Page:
It was hard to read this Times story about the influence of drug cartels in Mexico, which featured nuggets such as:
It was drug traffickers who decided that Chief Roberto Orduña Cruz, a retired army major who had been on the job since May, should go. To make clear their insistence, they vowed to kill a police officer every 48 hours until he resigned.
They first killed Mr. Orduña’s deputy, Operations Director Sacramento Pérez Serrano, together with three of his men. Then another police officer and a prison guard turned up dead. As the body count grew, Mr. Orduña eventually did as the traffickers had demanded, resigning his post on Feb. 20 and fleeing the city.
And not think of this announcement from the Justice Department:
the Drug Enforcement Administration would end its raids on state-approved marijuana dispensaries.
As noted by plenty of commentators, the Administration’s response to the financial crisis has been rather more pro-financial institution shareholder than one might like. However, its approach to other matters – remembering the importance of energy independence, staying focused on health care reform, addressing the most obvious procurement excesses – has been surprisingly positive.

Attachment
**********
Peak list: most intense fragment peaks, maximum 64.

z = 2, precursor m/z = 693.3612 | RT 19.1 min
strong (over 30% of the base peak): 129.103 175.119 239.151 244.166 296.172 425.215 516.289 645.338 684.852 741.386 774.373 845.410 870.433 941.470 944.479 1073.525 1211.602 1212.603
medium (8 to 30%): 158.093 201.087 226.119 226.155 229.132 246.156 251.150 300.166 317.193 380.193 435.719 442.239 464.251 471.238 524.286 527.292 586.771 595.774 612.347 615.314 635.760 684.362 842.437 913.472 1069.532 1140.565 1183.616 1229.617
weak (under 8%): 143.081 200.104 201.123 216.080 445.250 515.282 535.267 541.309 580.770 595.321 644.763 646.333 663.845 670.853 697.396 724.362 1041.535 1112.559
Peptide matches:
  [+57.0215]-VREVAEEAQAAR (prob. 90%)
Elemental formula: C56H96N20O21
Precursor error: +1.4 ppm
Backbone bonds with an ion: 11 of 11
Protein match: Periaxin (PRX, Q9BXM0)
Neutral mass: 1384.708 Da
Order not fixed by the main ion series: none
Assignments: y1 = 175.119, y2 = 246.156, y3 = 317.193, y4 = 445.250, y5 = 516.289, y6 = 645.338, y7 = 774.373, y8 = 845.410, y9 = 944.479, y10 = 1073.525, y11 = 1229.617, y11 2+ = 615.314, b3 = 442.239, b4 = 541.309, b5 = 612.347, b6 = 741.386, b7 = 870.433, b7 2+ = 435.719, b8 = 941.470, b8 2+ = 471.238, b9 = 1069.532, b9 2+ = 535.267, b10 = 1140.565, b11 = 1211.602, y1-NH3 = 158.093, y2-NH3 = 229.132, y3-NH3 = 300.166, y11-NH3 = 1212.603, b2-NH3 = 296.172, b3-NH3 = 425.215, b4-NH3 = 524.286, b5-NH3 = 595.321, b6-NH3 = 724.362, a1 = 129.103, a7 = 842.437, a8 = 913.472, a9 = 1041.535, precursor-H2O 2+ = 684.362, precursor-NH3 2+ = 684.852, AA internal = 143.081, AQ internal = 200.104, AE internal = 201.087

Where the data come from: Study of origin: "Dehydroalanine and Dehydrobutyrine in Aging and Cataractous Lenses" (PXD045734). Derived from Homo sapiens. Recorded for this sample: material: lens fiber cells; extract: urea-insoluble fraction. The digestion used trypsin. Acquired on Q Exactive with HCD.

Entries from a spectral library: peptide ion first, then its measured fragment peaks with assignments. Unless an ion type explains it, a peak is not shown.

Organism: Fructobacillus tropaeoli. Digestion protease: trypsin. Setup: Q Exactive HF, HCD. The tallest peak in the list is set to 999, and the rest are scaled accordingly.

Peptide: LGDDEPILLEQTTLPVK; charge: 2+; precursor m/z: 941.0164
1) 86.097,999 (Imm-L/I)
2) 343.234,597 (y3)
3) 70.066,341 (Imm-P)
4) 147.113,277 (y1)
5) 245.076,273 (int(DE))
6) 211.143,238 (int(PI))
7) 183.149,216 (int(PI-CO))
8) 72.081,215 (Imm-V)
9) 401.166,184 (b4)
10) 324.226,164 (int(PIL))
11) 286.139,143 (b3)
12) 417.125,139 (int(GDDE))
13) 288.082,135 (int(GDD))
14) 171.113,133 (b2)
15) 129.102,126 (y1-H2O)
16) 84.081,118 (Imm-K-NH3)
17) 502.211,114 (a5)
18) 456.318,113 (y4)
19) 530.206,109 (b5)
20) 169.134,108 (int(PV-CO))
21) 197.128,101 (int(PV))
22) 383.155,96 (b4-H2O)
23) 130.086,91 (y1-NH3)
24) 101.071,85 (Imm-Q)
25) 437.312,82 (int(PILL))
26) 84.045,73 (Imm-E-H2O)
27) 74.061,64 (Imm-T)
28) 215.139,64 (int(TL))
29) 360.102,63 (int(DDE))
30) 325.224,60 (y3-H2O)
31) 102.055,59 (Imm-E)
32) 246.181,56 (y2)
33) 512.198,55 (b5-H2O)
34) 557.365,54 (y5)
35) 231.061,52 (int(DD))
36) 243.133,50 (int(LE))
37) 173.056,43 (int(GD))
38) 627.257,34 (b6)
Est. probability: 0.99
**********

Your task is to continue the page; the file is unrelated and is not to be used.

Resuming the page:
One often-discussed compromise for the war on drugs would be decriminalization (as opposed to legalization). While this would have the benefit of not scaring grandmothers with cancer that the DEA will break down their doors, it misses the larger social benefit of legalization: the elimination of the entire criminal distribution channel.
Illegal drugs are grown in illegal places, processed in illegal places with unknown additives, and transported and sold by criminals. Not surprisingly, as in the Juarez story, the folks involved in these businesses cannot rely on the police for enforcement of their rights, so either they operate outside the law or they pervert the law. Each is incredibly destructive.
If marijuana were legal, it would be just another agricultural product, grown in the open, processed by Philip Morris or BAT, and distributed through the existing alcohol and tobacco channel. There would be no concern about it serving as a “gateway” drug, because its vendors would not have other drugs to try to upsell.
Our prison populations would dwindle; not only would we not be jailing users, we would also lose the low-level dealers and mules. In addition to allowing us to focus on more serious criminals, fewer people in prison means fewer prison gangs, which in turn would reduce the influence of gangs outside the walls as well. And cutting off 60+% of the revenue of the drug cartels would shrink their power, reducing the serious threat they pose to our southern neighbor.
Oh, and one more thing: we are in a serious recession. A marijuana tax might be regressive but it would certainly be welcome. The money is being spent anyway – and the tax taken in the form of cartel profits and bribes – we might as well lay our hands on it. When Republican heroes recognize this, you know it is well past time to do something.